Mary Schaeffer
Mary Schaeffer

A Control Disaster Waiting to Happen

Do you know what happens when payments are made outside of your accounts payable department?

January 6, 2011
by Mary Schaeffer

When multiple parties perform the same task under the direction of different managers the potential for problems skyrocket. And that is exactly what's going on today in the payment world. When payments are primarily made by paper check, the process was handled almost entirely in accounts payable. While there were problems then as well, they were more manageable as they were under the direction of one professional.

The Problem

Most organizations have a pretty good handle on the internal controls surrounding the processing of invoices and the issuance of paper checks. They also have decent controls on the three-way match, extinguishing purchase orders (POs) and receiving documents. These tasks are typically handled in accounts payable (AP).

As we move forward into the electronic payment arena, it appears that automated clearinghouse (ACH) payments are more often than not being initiated outside accounts payable. And of course, payments made using purchasing cards (p-cards) are almost always made outside AP. And of course, wire transfers are also often made outside of accounts payable. Since these tend to be large dollar payments, and are frequently for items in which an invoice is not prepared, there have been fewer problems.

When payments are made outside AP, the associated tasks, such as performing the three-way match, are frequently not handled with the same rigor as they are when payments are made in accounts payable. There are two solutions to this control issue:

  1. Move the responsibility for all payments to accounts payable or
  2. Insist everyone else making payments adhere to the same rigid controls employed in the accounts payable department.

If this is not done, the potential for duplicate payments and fraud will skyrocket.

Additional Controls If Multiple Parties Make Payments

Those organizations that opt to have payments made outside their AP departments need to employ some additional reviews:

  1. Review all wire transfer and journal entry activity monthly to ensure no duplicate payment was made. These transactions should be compared with check runs and ACH payments. This review should be done for 60 days to 90 days after the wire transfer is conducted. If a duplicate entry is found, identify the internal control weakness and fix it.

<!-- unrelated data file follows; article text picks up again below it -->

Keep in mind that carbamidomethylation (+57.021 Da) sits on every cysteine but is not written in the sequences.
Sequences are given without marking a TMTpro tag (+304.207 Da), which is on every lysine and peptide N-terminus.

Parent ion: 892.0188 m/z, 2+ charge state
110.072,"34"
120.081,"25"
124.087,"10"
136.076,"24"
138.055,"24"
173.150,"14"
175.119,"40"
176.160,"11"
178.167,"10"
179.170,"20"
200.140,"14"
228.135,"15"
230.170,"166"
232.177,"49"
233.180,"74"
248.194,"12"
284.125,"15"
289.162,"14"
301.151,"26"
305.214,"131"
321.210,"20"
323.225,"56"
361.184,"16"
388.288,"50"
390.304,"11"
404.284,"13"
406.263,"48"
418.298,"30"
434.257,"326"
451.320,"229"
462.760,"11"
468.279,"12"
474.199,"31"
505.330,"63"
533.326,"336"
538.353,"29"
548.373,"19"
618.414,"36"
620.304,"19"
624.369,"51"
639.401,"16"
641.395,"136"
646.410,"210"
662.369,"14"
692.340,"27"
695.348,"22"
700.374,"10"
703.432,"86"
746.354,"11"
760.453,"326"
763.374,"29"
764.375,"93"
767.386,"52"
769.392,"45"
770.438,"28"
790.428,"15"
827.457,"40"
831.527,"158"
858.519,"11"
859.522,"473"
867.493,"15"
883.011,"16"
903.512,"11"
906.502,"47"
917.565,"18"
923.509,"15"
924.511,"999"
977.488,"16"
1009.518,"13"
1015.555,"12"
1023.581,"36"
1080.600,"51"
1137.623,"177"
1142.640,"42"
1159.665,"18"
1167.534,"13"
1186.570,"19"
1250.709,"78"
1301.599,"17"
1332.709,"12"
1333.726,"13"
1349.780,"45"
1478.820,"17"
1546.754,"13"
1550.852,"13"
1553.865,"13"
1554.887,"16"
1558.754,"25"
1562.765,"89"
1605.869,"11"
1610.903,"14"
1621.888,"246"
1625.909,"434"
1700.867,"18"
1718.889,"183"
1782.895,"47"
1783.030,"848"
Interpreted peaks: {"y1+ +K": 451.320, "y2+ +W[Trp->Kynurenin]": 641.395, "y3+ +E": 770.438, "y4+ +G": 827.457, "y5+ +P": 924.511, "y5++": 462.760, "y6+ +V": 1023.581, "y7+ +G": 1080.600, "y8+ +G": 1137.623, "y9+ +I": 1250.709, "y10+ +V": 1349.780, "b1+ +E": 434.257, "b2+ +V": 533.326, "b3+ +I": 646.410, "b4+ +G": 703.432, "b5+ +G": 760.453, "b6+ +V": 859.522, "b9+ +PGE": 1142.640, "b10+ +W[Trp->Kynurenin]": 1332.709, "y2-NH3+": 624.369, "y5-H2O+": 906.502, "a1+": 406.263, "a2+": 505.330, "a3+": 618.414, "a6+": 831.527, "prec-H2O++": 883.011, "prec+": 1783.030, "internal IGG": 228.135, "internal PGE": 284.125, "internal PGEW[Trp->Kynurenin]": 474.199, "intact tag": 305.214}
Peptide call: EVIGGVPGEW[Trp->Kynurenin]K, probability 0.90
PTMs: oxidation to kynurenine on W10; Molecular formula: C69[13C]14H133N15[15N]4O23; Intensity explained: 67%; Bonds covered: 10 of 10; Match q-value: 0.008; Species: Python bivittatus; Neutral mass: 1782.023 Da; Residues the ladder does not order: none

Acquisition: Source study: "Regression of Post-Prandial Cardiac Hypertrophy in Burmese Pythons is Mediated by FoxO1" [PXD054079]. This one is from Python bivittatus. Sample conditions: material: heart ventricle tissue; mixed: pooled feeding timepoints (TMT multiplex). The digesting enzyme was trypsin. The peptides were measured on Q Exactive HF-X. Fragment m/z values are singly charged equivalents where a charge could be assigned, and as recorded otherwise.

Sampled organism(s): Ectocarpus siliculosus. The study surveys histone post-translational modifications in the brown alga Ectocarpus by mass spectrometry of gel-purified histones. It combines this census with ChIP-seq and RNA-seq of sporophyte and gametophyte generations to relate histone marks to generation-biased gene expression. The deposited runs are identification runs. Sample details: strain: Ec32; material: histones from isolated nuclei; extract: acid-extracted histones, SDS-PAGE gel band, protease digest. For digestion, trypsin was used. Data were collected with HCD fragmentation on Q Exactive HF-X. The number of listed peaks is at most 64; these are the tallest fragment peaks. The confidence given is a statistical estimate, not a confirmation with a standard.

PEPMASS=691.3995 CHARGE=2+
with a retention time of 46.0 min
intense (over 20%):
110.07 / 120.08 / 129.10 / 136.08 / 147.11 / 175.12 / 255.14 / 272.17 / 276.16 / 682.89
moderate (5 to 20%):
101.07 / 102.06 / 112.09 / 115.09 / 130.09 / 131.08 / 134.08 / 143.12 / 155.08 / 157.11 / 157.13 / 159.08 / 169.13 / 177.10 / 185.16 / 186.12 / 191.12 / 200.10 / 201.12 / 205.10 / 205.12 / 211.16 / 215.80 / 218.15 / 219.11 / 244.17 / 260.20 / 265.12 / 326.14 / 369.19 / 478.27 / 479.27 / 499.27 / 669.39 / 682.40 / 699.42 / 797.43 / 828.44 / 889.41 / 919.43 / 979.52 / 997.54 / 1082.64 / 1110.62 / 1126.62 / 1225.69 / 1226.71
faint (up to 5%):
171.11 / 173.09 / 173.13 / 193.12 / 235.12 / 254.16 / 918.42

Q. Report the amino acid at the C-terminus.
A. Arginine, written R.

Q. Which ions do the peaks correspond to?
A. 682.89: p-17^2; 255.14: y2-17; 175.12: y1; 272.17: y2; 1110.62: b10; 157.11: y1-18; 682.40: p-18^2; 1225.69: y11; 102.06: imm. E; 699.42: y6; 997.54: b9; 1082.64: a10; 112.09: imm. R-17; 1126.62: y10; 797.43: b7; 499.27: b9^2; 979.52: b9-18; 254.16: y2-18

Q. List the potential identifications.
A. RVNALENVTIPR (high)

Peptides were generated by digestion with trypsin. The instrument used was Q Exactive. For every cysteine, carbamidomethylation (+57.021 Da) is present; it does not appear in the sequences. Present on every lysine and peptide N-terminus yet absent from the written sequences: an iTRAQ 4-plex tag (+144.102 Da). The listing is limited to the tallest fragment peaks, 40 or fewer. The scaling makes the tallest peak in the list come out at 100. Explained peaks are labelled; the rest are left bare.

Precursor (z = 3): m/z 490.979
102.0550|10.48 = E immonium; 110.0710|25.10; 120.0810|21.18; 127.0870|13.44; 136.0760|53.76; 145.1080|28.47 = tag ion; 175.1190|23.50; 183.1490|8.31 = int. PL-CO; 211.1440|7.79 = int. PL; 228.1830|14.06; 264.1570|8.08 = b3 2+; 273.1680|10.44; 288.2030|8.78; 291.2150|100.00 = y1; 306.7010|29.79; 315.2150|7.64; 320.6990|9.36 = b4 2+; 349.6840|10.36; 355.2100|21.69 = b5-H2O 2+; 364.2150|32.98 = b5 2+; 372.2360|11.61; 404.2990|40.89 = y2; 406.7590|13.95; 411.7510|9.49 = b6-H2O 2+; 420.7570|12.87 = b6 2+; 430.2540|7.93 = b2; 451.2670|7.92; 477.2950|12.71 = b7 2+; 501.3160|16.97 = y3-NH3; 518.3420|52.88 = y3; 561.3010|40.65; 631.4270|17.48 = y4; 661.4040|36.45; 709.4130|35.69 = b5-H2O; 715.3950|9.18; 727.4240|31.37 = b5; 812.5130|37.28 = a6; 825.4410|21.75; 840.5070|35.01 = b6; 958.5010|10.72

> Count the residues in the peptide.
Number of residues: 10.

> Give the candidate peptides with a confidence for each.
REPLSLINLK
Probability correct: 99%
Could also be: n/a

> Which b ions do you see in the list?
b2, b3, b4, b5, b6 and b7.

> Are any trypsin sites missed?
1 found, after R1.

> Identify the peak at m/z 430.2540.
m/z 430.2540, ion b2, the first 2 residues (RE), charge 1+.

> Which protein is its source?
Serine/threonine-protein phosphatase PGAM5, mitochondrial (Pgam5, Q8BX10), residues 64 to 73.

2. Eliminate associated PO and receiving documents when the review is being made, should they exist, if they are not when the payment was made.
  3. Work with your auditors to convince management that normal payment processes should be followed when any payment is made, regardless of who makes it. If other areas making payments are not following best practices including strong internal controls, a case should be made for moving that activity to accounts payable.
  4. Propose that wire transfers be replaced with ACH transactions, especially if it is handled in accounts payable.
  5. Have a duplicate payment audit performed by a third-party contingency firm. If no duplicates or other erroneous payments were made, you are in good shape. However, if there were a large number of duplicates, start an investigation immediately into why they  occurred.


As we move into the electronic payment arena in greater numbers, the challenges facing accounts payable are likely to grow. By recognizing where the problems might occur, you will be well positioned to deal with them effectively for your organization.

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Mary S. Schaeffer is the author of over a dozen business books including Controller & CFO's Guide to Accounts Payable (John Wiley & Sons) and Fraud in Accounts Payable: How to Prevent It (John Wiley & Sons). She is the publisher of the CFO & Controllers Accounts Payable Management Journal, a quarterly electronic journal for senior executives concerned about internal controls and cost control in their payment function, writes a monthly newsletter, a free weekly ezine e-AP News, speaks at accounts payable webinars, seminars and conferences and directs the organization's consulting practice.